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United States of America v. Funds In the Amount of $40

December 13, 2010

UNITED STATES OF AMERICA, PLAINTIFF,
v.
FUNDS IN THE AMOUNT OF $40,000,
DEFENDANT.



The opinion of the court was delivered by: Judge David H. Coar

MEMORANDUM OPINION AND ORDER

On May 20, 2003, law enforcement officials seized $40,000 in cash from James Simonds ("Simonds"), who was stopped in Chicago while traveling from New York City to Lamy, New Mexico via Amtrak. The Government then instituted a forfeiture proceeding pursuant to 21 U.S.C. § 881(a)(6). On February 28, 2006, the Government filed a motion for summary judgment, arguing that the defendant funds should be forfeited because of the clear evidence that the funds were either proceeds of narcotics trafficking, or were intended to be used for the purchase of illegal narcotics. On the same date, James Simonds and Stephen M. Komie (collectively "Claimants") moved to suppress and quash the $40,000 seized from Simonds. On April 26, 2007, the Court held a suppression hearing on Claimants' motion. Presently before the Court are Plaintiff's motion for summary judgment and Claimants' motion to suppress. In resolving these motions, the Court has considered both the briefing in this case and testimony at the suppression hearing. For the reasons set forth below, Claimants' motion to suppress is DENIED, and the Government's motion for summary judgment is GRANTED.

I.Factual Background

On the morning of May 20, 2003, a confidential source informed Chicago Police Officer Darrell Johnson that James Simonds had purchased a one-way Amtrak ticket leaving New York, New York on that same day and destined for Lamy, New Mexico via Chicago, Illinois. (Plaintiff's Rule 56.1 Statement of Material Facts ("PSOF") ¶ 21.) Although Simonds had purchased his ticket on May 19, 2003, the Chicago Police Department first became aware of Simonds's travel on the morning of May 20, 2003. (Id. at ¶¶ 21-22.) Once Officer Johnson was notified by the confidential source, he informed Drug Enforcement Administration ("DEA") Special Agent Thomas Evans ("Evans") of Simonds's travel plans around 9:00 or 9:15 a.m. on the morning of May 20, 2003. (Suppress. Hr'g Tr. 7-8, 12, Apr. 26, 2007.) Agent Evans then relayed his knowledge of Simonds's travel plans to Chicago Police Detective Eric Romano ("Romano"). (Id. at 66.)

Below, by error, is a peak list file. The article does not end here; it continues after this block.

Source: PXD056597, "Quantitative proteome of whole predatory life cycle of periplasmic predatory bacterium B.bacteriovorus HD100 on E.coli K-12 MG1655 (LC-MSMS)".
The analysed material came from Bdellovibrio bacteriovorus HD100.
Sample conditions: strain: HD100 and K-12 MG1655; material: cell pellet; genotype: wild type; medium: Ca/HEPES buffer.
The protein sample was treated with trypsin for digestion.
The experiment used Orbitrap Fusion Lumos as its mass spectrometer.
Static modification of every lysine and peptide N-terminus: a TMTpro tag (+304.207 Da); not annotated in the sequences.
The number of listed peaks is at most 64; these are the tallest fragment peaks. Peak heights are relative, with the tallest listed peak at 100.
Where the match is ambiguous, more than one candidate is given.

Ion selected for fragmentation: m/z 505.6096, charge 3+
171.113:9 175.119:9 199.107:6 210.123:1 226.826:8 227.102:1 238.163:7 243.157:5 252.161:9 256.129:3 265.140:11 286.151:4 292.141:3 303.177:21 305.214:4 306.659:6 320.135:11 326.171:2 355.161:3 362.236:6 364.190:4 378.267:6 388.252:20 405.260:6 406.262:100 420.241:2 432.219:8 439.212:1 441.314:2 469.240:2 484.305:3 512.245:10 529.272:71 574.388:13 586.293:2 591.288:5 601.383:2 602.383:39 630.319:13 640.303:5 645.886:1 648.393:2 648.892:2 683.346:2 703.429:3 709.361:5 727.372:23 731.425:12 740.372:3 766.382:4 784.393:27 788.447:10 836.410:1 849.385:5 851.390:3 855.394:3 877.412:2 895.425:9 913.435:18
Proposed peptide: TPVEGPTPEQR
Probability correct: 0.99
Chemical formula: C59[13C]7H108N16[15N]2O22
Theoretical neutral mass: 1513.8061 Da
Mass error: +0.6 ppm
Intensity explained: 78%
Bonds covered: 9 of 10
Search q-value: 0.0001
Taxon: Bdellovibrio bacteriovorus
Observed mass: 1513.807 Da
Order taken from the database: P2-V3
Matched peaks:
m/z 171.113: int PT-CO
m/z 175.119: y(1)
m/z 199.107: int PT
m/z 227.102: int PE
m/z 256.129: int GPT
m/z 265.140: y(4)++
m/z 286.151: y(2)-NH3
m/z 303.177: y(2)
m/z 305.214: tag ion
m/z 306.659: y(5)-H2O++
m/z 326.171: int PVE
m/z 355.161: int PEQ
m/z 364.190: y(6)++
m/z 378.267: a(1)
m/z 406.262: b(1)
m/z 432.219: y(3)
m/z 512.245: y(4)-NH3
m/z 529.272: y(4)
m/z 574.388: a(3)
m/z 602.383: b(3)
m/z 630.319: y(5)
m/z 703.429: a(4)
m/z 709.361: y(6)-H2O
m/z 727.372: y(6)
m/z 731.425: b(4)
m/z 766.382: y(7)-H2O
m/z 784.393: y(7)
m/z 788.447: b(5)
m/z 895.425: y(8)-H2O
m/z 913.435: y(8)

The Chicago Police Department was notified of Simonds's travel plans because his plans fit the recognized profile of a drug courier in several respects: (1) he had purchased a one-way ticket, (2) on short notice, (3) for first-class accommodations, and (4) he was departing from New York City, a known "source city" for narcotics. (Tr. 9, 54-55; PSOF ¶¶ 23-24.) Because these characteristics often indicate a traveler's involvement in drug trafficking, Agent Evans grew suspicious and called the DEA, requesting information on James Simonds from the North American Dangerous Drug Information System ("NADDIS"). (Id. at ¶ 25.) The NADDIS database contains information on persons who are involved in DEA investigations. (Id.) A DEA employee performed the NADDIS search requested by Agent Evans and reported that his search revealed the following information about James Martin Simonds, a California resident whose date of birth is November 24, 1931: